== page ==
The students are supposed to write the defense mechanism of each animal on a piece of paper. Each group has one paper, and I do encourage them to write in complete sentences. I really try to keep the focus on identifying defense mechanisms, and not grammar.
As I walk around, I stop and chat with my student. Here is what I find myself saying:
Have you found that information in the text? (Some students want to use prior knowledge. So, I am refocusing them on looking in the text.)
How do ants or sea cucumber protect themselves? (Check out my video of student discourse.)
What do ants do when they get scared?
Be sure to reread the text. (I am giving them a strategy to find the answer.) Do you want me to reread it to you? (Many students can't read this text, so support from me is needed.)
These are text dependent questions, because they are specifically related to the text. These questions are more specific and the answers must be found in the text. So, using questions like, "What happens?" is probably not the best questioning strategy.
Now the class is seated in the lounge and I select several students to read their sentences aloud to the class. The students seated are supposed to listen, and then give their peer academic feedback. For example, I agree that one defense mechanism is breaking a bone and using it as a weapon, because I read it in the text.
To get the expected behavior I say, "Criss cross apple sauce pockets on the floor, hands in our laps talking no more. Your eyes are on the speaker, listen to what they say, and be prepared to give them academic feedback." But many time the students are not confident in the skill to give feedback, so I just do it. Then they begin to try to share their thoughts. I do assess their ability to give feedback. Now, this is really informal, but it tells me who can give feedback and who cannot. Our lunch count slips are one fourth of a piece of paper and they have all of my students name on them. So, I just write the skill at the top, the date, and I put a check by the name of the students that give accurate feedback. Now, for a formal observation I make a nice little excell document, but for everyday the lunch slip is quick, easy, and readily available. I also tape them to the back of this easel I have by my desk. I see the results, but my students do not always see my information.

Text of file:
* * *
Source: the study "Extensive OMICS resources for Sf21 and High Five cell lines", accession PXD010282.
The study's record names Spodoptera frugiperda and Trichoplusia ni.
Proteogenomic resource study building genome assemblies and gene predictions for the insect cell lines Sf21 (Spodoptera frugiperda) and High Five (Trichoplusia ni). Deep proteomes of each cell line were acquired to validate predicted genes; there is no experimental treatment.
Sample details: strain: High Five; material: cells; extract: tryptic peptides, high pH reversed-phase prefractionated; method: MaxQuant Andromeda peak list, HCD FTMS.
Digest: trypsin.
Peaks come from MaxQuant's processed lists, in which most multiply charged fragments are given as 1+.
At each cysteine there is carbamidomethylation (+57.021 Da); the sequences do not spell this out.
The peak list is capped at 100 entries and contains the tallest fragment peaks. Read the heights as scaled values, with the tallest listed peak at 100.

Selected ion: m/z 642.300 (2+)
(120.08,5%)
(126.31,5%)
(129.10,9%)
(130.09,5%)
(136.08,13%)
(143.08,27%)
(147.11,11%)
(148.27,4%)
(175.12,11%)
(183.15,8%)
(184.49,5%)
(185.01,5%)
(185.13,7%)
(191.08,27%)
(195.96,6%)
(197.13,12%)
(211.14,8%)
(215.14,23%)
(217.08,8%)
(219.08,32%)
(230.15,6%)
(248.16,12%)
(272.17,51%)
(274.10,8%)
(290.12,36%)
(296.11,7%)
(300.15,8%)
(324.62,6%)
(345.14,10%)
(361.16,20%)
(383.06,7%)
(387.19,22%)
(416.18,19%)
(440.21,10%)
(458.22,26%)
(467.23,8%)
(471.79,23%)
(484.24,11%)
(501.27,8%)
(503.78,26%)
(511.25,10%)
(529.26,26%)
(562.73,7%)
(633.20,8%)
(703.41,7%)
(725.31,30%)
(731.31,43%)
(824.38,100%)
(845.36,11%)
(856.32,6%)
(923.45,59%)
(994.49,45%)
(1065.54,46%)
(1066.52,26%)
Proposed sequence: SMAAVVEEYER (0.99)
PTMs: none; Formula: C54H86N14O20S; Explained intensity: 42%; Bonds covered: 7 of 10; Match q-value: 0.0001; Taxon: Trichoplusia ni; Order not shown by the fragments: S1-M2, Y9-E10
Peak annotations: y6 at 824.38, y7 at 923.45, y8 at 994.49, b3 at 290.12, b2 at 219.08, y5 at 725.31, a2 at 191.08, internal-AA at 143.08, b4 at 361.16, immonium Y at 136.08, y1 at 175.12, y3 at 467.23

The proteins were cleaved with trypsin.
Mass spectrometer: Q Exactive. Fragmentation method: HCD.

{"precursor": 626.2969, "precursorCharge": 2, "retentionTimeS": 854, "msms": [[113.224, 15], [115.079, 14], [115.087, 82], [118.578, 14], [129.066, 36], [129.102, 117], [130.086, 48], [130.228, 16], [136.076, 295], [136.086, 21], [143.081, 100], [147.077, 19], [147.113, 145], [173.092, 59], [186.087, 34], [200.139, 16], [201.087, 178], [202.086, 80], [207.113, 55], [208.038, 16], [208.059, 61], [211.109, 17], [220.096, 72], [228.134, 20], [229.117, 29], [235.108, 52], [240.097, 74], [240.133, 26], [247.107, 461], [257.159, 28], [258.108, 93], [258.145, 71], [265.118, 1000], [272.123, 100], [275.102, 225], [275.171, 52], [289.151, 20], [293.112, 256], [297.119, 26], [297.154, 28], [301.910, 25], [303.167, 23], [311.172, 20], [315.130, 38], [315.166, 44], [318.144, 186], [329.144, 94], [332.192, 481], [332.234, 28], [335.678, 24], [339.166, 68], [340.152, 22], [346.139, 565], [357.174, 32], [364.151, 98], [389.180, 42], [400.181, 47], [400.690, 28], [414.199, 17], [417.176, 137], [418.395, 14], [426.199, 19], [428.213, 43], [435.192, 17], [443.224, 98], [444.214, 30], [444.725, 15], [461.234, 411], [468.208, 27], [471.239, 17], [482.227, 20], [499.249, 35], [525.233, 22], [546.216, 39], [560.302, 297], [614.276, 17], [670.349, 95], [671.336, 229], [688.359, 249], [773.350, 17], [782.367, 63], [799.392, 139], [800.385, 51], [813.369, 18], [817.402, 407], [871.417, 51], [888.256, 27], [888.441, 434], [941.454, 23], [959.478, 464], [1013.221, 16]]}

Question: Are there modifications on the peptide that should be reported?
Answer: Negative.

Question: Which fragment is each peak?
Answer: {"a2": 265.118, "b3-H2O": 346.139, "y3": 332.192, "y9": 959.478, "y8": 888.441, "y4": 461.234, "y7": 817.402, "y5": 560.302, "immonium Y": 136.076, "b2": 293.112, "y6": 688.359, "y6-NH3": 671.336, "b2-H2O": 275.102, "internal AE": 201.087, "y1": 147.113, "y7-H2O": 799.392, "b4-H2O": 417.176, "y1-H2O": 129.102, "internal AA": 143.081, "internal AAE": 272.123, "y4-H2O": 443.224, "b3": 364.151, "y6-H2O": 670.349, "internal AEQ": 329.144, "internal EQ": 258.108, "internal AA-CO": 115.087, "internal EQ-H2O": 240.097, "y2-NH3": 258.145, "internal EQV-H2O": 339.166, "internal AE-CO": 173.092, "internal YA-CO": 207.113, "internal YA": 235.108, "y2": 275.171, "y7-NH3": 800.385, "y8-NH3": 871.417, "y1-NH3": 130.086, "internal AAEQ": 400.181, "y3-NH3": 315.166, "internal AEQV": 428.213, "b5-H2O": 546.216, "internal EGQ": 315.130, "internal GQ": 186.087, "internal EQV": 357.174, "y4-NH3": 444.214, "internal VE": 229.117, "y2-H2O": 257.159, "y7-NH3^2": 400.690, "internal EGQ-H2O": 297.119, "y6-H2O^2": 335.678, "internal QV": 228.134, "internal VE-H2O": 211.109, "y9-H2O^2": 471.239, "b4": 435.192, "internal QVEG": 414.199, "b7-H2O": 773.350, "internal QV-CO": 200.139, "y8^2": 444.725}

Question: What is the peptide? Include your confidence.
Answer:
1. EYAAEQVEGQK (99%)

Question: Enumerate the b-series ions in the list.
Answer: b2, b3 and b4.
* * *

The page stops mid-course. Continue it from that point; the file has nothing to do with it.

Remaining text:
Now, I probably need to explain how I actually get my students to provide peer feedback. Well, I model it first. Then I sit and wait until they are ready to try. After, I am sure they know the answer and they are just begin shy I begin asking specific students. I might say, "Okay, Owen, please tell me why you agree or disagree with Emma? Do you think the text told us that the sea cucumber really does spray its intestine on predators? If so, where did you find it?" Now, I only do this if I am sure they are ready to begin verbally analyzing, but it only takes modeling a few time before they begin trying. It is just important to lead them to the correct analysis by redirecting the students to the text if they are wrong. I say, "Let's take another look at that text." I have to keep their courage up, because speaking out in class can be very scary for some children.
This is the end of the lesson and I want to do some type of quick formative assessment. I ask the class to tell their partner one defense mechanism they learned today. It is essential to only focus on one big goal at a time and the focus here is the content knowledge, so I assess that in my last assessment even though I may be aware of other things I see we need to work on. So, while the students talk I listen to assess their content knowledge. I use a simple chart to assess their knowledge and document progress. Students either get a check or a minus on my spreadsheet by their name.
Last, we chant the lesson goal: I can determine several ways the newt, hairy frog, the sea cucumber, and the malaysian ant use their body to stay alive.